Me or My Avatar?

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Moms are online full-force: every day we’re checking feeds, commenting, updating the family iGoogle calendar, and posting cute photos of our kids on Facebook.

With all this activity on the World Wide Web, have you ever felt a disconnect between your real self and your online self? Sometimes our avatars can be a little smarter, more attractive or even a bit holier than our real selves.

Several months ago, a blog post “How ‘Catholic’ should you be online?” caught my attention. Here, self-described Catholic social media nerd Matthew Warner led with the question: “Can you be too Catholic?”

Hmmm…I suppose you can be too anything. I’ve had moments of feeling too Catholic, but probably more often I’ve felt not-Catholic-enough.

He goes on to suggest that the real question is: “How do we share our faith genuinely and effectively online?” As a reporter for a Catholic newspaper, mom blogger and Facebook friend of 250, I’ve asked the same question, along with a few others:

Does that sound like me? Too preachy? Too simple? Too complicated? Too religious? Not religious enough? Will this generate a virtual eye-roll from the reader?

Here are some insights from Warner’s post that I found helpful:

“Our Church may have all the answers, but, as individuals, we certainly do not. Don’t pretend to. We are scared that if we admit our weakness that we are somehow admitting a weakness in our Church. This couldn’t be further from the truth. The humility that comes with being 100% Catholic is one of the most powerful ways to share your faith.”

“Don’t use your online platform (be it large or small) as only a megaphone (you’ll soon find nobody listening). Use it to listen, share and to build genuine relationships.”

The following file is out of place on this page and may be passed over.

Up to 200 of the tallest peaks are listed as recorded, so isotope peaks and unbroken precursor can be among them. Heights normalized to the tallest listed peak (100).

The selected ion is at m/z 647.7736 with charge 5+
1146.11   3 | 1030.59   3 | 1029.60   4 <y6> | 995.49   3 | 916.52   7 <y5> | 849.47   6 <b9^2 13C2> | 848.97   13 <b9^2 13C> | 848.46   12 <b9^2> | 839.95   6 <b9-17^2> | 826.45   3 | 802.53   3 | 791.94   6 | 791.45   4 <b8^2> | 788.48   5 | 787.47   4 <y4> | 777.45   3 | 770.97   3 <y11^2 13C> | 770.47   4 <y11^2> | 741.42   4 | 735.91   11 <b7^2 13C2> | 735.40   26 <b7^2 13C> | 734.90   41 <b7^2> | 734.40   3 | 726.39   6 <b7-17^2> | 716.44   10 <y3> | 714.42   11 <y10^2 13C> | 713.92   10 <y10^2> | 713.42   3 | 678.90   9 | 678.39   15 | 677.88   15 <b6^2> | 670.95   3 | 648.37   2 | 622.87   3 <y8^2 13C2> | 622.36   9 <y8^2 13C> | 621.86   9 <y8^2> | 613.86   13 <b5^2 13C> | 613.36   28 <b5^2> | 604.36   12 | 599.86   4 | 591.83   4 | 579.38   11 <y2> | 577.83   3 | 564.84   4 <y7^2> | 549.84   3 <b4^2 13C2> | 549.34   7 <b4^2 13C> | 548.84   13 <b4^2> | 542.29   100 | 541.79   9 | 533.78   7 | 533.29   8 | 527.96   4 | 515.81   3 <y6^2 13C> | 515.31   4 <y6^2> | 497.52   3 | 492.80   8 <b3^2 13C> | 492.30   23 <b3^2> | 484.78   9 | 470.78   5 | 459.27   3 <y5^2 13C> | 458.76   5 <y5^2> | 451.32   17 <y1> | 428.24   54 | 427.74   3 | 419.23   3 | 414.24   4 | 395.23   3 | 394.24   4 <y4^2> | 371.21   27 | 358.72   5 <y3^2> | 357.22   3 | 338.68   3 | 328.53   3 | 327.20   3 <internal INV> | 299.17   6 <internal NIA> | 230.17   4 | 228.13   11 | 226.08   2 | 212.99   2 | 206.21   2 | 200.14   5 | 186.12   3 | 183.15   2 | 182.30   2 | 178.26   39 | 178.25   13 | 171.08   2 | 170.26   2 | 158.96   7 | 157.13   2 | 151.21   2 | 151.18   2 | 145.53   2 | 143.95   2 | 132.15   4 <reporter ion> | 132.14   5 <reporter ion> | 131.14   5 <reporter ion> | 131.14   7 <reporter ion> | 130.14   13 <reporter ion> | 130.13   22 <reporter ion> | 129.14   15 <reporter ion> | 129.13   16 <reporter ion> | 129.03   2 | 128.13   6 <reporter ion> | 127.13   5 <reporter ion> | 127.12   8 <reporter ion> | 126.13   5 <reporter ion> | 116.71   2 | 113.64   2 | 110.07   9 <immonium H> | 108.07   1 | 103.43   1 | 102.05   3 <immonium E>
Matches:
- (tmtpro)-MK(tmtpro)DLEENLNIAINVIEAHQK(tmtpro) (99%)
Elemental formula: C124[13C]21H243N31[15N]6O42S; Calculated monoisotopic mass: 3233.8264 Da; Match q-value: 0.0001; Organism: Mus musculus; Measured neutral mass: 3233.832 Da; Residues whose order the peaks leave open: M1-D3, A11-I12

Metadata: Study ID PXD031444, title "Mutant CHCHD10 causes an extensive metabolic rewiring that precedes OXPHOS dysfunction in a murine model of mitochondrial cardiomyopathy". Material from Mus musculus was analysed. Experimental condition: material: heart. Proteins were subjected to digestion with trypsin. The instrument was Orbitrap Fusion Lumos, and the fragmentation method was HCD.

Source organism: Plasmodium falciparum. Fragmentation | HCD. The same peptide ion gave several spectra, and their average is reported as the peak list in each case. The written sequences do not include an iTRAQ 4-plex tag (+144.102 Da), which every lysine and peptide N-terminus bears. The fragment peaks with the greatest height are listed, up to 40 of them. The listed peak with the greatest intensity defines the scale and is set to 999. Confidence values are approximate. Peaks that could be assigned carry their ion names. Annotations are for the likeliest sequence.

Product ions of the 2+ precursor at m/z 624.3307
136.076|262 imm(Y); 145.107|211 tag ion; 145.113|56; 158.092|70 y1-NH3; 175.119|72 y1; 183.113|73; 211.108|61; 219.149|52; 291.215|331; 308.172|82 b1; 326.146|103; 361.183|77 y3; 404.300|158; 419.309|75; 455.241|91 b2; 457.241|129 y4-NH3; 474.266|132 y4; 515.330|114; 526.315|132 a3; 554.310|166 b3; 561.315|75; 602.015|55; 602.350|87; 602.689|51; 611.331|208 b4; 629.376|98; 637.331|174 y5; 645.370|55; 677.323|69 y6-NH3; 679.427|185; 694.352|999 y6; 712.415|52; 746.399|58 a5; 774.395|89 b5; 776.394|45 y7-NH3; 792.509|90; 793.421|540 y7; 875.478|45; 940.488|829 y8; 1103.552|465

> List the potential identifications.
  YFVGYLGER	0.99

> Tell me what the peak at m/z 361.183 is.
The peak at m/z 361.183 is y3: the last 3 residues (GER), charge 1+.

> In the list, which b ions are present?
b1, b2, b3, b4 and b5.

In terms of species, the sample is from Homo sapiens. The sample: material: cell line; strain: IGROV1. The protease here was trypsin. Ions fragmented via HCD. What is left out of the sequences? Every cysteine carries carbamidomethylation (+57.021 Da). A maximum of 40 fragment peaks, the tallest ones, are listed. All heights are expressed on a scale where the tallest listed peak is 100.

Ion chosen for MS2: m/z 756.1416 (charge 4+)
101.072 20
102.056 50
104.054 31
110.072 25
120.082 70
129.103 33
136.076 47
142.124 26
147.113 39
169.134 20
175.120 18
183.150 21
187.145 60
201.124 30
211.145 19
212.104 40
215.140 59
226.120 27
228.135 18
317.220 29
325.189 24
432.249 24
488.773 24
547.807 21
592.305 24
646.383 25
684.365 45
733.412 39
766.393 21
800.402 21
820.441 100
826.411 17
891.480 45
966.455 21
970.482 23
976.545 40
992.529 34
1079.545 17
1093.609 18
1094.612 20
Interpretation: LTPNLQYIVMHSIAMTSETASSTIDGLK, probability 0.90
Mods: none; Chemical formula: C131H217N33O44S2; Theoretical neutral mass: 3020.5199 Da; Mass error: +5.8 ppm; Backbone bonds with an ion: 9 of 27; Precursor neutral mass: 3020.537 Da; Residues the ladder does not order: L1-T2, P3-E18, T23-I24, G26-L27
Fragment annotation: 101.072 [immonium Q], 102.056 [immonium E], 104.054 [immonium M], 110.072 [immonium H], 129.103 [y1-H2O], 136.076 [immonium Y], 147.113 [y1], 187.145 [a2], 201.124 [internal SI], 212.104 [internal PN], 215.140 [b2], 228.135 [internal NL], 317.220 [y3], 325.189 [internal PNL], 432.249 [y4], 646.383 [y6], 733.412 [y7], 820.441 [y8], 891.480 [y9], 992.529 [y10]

Last month Pope Benedict (who you can now follow on Facebook!) echoed a theme of community when he encouraged Christians to use the Internet to evangelize and develop relationship. Of course he addressed the associated risks as well:

Greater involvement in the public digital forum “…inevitably poses questions not only of how to act properly, but also about the authenticity of one’s own being.”

“To proclaim the Gospel through new media means not only to insert expressly religious content…but also to witness consistently…a message cannot be proclaimed without a consistent witness on the part of the one who proclaims it.”

Pope Benedict XVI 1.24.2011 [click here for full text]

Got it. Stay plugged in, communicate humbly from the heart, listen, pray for guidance (and before hitting the “publish” button…and be myself — even with all the varying levels of smart, attractive and holynthat go along with it.

I WELCOME YOUR COMMENTS BELOW: Do you ever share your faith through Facebook, emails or a blog? Eagerly, hesitantly or somewhere in-between?

Copyright 2011 Julie Filby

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2 Comments

  1. I have discovered that as I share more of my faith online through FB that some “friends” don’t like it and de-friend me. But sharing online has given me a special connection to friends and brought me even closer to more. It has been worth it. The importance for me has been to strike the balance.

  2. Hi Lisa! I agree…funny how most everything comes down to finding (and KEEPING) balance. :)

    Lenten blessings to you and yours! Julie

    p.s. I gave up personal FB for Lent–I do have to check it for work stuff every so often. I don’t miss it as much as I thought I would…?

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